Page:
Blog Post

Getting Students Talking about Code

​One of the ideas that has really stuck with me as a theme from my summer professional development and subsequent reading of Hello World’s Big Book of Computing Pedagogy (check it out if you haven’t yet!) was the idea that one must be able to read code before they can write code. Students in my classroom do spend time reading code examples and identifying key features. However, if we were to approach this like learning a new language, what was missing was talking about code.  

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When students have to talk about their code, they have the opportunity to use new vocabulary in context. Hearing students explain their code has allowed me to identify key misconceptions and areas of growth. From the student perspective, though they are uncomfortable at first, they also notice a better understanding of how their code works and feel more confident with the material. So, how do you get students talking?

Here are five ways that work well in my classroom:

  • Collaborative programming: Whether in pairs, small groups, or as a whole class, collaborative programming allows students and teachers to hear the thought process behind the code. Initially, providing structures like pair programming or having each student in the class write a line, helps to organize a project. I’ve found that multiplayer IDEs, such as Replit, have really improved this process as well.
  • Rubber duck debugging: Rubber duck debugging (no, seriously it's a thing) replicates the experience of being able to fix an error in the process of explaining the code to someone else by explaining it to your rubber duck instead. I find that middle schoolers tend to do this naturally with each other and the teacher. At the high school level, I make a ceremony out of everyone getting a small rubber duck, naming it and decorating them in our first computer science course. Most of the students hold on to them for years!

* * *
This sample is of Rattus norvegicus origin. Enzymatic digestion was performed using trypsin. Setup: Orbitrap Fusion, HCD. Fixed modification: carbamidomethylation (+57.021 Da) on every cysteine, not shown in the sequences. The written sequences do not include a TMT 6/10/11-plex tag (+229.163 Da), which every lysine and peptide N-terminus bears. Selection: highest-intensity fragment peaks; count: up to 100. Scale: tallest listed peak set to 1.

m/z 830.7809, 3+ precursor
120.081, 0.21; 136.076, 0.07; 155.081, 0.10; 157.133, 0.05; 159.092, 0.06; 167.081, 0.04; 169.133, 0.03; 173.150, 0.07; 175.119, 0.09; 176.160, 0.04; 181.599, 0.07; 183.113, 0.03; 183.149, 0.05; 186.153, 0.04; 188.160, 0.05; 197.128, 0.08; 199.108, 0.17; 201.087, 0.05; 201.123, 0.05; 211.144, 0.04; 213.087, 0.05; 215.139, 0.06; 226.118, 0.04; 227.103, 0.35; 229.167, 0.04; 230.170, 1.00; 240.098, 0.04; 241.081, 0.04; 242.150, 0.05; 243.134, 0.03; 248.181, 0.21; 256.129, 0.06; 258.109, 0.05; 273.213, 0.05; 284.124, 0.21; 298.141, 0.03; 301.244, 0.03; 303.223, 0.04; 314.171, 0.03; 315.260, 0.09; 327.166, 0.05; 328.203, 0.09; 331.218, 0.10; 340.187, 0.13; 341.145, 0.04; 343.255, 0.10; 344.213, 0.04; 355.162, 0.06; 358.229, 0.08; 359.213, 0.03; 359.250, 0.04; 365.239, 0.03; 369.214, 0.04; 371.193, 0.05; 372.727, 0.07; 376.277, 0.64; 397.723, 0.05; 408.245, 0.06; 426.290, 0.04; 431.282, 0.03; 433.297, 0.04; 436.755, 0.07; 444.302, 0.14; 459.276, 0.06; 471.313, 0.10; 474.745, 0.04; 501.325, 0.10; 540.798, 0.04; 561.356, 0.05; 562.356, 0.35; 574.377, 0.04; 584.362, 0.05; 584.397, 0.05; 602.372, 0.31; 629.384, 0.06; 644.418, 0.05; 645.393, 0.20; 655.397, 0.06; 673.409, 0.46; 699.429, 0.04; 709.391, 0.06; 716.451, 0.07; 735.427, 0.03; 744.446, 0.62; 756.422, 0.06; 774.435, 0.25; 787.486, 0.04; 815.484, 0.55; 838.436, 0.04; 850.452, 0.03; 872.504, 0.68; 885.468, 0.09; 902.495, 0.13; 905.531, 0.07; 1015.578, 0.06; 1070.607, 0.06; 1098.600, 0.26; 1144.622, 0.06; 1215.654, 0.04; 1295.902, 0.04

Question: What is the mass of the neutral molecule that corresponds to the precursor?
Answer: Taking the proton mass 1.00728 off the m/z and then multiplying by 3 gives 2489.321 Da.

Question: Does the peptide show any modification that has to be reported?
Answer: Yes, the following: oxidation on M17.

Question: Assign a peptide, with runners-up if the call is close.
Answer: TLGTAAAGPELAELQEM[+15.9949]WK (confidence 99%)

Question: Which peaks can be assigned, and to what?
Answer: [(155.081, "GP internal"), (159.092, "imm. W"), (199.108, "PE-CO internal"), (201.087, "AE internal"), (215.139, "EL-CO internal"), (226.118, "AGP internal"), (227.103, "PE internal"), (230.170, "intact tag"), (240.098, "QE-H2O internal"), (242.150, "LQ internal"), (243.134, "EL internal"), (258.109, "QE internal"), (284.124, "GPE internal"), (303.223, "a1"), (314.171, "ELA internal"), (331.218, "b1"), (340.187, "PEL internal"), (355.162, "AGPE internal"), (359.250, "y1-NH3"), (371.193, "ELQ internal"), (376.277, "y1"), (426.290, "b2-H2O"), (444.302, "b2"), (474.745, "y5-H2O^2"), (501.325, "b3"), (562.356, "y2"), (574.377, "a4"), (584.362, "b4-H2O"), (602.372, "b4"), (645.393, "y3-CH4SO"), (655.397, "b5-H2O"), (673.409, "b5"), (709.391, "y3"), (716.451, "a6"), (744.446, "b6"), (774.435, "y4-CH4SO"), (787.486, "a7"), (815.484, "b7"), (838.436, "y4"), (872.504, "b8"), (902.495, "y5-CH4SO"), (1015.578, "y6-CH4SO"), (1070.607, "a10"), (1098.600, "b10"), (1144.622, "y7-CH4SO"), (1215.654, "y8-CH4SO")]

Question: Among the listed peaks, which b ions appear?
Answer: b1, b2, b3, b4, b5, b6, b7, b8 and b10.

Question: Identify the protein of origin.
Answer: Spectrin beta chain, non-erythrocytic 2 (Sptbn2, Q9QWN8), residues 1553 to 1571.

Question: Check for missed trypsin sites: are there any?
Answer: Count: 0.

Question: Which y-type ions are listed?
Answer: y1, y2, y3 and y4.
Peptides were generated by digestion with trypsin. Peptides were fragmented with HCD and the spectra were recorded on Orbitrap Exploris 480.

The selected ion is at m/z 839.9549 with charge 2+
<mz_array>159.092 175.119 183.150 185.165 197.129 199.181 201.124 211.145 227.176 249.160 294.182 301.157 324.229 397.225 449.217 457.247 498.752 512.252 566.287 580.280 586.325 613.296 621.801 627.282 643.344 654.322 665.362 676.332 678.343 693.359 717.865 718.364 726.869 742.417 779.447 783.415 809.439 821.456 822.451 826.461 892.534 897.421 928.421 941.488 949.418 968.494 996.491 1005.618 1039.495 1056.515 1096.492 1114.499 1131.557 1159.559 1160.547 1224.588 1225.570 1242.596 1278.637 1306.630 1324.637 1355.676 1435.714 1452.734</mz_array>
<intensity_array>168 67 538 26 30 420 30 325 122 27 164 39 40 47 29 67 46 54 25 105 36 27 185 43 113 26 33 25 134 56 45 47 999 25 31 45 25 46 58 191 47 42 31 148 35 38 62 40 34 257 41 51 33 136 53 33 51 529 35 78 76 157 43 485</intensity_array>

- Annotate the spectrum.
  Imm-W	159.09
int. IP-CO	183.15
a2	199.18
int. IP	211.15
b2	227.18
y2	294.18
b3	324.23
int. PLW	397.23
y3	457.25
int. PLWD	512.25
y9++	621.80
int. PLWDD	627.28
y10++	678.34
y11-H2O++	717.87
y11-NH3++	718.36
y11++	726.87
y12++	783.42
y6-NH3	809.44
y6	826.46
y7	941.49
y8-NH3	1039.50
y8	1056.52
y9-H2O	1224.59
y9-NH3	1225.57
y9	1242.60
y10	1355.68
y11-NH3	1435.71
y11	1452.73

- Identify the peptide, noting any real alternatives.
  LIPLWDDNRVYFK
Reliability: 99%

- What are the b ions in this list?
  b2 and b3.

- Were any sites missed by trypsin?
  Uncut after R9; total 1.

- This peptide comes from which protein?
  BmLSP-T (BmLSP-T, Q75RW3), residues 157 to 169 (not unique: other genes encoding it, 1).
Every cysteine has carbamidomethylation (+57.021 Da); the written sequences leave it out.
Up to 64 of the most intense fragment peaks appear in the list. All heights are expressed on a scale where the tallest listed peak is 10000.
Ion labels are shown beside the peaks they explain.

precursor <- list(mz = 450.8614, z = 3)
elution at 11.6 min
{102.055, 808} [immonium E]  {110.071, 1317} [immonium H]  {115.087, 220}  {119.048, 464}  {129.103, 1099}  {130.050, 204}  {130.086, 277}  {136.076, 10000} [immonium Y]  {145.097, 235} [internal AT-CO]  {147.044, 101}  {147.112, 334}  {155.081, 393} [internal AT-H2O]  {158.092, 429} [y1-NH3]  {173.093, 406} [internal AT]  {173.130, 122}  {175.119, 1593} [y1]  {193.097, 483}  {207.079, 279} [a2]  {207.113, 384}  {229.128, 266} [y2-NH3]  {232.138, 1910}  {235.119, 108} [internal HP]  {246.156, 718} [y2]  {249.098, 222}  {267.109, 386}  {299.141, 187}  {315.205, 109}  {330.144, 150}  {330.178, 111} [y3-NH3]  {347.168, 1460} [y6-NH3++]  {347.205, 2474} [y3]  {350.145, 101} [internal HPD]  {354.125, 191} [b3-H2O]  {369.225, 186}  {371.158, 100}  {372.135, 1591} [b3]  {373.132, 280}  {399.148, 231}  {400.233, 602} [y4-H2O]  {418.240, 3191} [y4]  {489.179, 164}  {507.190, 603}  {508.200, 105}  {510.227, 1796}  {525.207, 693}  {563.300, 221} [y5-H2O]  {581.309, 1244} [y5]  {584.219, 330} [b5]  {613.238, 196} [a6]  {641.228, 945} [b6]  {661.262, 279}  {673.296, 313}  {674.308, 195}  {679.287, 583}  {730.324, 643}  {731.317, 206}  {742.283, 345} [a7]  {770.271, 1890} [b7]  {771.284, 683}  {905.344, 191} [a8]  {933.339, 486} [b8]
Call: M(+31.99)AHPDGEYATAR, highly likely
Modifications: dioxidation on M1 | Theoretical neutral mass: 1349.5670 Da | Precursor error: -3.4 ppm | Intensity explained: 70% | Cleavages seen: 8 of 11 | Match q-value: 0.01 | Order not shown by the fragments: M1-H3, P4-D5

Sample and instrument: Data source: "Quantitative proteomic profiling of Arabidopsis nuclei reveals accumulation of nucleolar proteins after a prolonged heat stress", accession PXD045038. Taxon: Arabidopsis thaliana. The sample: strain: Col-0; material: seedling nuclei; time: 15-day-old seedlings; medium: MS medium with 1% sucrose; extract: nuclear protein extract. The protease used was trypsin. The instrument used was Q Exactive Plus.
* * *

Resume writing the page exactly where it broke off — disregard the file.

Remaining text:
• Code review: Another strategy stolen from industry is the code review. After students have written code individually, they pair up and look for specific features in their partner’s code such as efficiency and readability. This definitely takes practice for the students, but guiding questions and modeling can scaffold the process.
  • Make a video: Flipgrid is one of my favorite tools that I discovered during remote learning. The platform makes it easy for students to record and watch others and puts everything in one place for the teacher! I’ve asked students to explain a bug they found and their process for fixing it, why they chose a particular coding structure (if-statement, loop, function, etc), and share their code working. I’m really looking forward to using videos to capture their work in our robotics unit since we won’t be able to leave all the robots assembled.
  • External accountability: When students have a goal of sharing their project with someone outside the class, they have a bigger stake in the project. This could mean inviting another class or grade level in for a gallery walk of their projects, asking administration to offer feedback, finding stakeholders to interview about their project design, or play-testers for their games.

What ways do you get students talking in your classroom? Share your tips in the comments!

CS for All Teachers Community Ambassador Michele Lombardi is the middle and high school computer science teacher at The Ellis School, an all-girls independent school in Pittsburgh, PA. Michele strives to build a curriculum that inspires students to use computer science as a problem-solving tool and as a medium of expression. She wants her classroom to be one where each student feels valued and sees how they can use technology to positively impact their community.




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Submitted by Bil Lewis on Fri, 04/08/2022 - 4:50 pm EDT

"Rubber duck debugging" -- that is wonderful!

I advise my students to explain their problems to whomever is around, which at 2am is usually the janitor.